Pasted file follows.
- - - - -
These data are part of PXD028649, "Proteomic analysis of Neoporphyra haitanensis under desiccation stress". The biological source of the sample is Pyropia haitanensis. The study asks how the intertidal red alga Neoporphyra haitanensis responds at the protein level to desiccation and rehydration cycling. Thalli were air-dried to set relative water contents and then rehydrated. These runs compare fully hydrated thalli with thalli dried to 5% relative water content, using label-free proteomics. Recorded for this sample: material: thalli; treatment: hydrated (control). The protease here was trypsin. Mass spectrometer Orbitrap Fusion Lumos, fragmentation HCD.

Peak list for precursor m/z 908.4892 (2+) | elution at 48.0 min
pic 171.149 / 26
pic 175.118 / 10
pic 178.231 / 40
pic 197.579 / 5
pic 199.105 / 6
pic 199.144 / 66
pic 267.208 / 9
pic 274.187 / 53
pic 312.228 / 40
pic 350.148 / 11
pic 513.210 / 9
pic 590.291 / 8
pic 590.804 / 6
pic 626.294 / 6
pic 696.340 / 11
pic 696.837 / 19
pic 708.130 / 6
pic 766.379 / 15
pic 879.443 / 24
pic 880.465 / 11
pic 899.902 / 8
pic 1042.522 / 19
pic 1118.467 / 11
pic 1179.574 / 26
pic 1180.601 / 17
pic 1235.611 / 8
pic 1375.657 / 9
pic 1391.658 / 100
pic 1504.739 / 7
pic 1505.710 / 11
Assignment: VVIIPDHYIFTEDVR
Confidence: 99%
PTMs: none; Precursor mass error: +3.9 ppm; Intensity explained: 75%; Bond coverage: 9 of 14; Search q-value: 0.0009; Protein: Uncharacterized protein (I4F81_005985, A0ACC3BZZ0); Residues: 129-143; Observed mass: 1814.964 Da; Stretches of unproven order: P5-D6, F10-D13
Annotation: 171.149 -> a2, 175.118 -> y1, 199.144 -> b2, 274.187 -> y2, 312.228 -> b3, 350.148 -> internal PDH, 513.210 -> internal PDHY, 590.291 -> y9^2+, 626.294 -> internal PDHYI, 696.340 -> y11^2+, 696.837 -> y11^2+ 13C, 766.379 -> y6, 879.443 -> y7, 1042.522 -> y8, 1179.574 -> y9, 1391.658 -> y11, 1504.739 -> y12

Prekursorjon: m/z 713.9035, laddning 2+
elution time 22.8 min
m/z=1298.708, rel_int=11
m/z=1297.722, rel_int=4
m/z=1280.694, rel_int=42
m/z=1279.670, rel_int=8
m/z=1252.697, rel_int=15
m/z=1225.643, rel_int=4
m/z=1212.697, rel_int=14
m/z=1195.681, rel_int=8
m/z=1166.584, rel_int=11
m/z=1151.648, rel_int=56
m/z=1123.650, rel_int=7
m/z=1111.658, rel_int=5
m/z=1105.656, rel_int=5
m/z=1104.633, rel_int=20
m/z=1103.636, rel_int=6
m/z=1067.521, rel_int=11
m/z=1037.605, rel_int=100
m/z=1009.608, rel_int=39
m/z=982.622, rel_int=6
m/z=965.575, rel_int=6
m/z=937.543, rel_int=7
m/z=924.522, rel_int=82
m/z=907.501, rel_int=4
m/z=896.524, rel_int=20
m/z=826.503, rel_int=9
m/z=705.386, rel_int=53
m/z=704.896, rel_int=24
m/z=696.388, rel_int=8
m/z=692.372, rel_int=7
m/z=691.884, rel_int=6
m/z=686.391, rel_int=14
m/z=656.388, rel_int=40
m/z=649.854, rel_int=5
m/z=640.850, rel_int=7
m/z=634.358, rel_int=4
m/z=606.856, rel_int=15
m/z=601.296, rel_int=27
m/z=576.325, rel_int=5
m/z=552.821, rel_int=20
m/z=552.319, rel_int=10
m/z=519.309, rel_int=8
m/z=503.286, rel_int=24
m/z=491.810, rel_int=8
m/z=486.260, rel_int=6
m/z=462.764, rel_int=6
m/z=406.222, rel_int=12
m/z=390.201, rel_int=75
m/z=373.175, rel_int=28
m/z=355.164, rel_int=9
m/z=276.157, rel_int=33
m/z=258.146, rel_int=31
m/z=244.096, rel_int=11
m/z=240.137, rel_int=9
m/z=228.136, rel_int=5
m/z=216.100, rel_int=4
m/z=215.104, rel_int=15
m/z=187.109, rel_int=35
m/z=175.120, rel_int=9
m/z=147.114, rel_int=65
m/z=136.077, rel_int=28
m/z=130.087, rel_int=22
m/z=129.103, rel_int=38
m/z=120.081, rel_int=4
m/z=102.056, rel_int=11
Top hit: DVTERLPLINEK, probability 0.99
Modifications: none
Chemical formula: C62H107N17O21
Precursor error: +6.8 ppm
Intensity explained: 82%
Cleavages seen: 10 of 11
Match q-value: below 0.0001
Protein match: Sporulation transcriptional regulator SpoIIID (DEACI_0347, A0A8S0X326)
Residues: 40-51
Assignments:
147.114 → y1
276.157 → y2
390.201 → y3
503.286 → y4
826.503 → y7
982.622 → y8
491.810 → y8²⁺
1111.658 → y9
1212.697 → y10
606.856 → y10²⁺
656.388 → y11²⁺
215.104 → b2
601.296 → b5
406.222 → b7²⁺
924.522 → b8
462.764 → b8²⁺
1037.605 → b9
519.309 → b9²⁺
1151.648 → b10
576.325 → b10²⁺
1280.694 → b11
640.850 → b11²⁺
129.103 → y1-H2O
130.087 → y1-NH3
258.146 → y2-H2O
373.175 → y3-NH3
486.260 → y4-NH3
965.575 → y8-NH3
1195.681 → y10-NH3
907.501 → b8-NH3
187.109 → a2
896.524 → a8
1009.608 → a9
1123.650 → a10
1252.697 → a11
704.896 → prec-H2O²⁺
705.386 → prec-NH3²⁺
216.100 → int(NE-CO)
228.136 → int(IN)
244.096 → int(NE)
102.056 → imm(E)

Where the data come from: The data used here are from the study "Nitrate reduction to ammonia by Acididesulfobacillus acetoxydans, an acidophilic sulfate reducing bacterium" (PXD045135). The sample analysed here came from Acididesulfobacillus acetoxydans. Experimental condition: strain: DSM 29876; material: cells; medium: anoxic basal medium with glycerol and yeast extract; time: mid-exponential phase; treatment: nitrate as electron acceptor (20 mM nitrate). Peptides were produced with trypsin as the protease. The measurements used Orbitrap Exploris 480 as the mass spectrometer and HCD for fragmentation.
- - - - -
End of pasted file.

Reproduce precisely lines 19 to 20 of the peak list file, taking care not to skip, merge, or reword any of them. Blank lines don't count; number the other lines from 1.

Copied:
pic 708.130 / 6
pic 766.379 / 15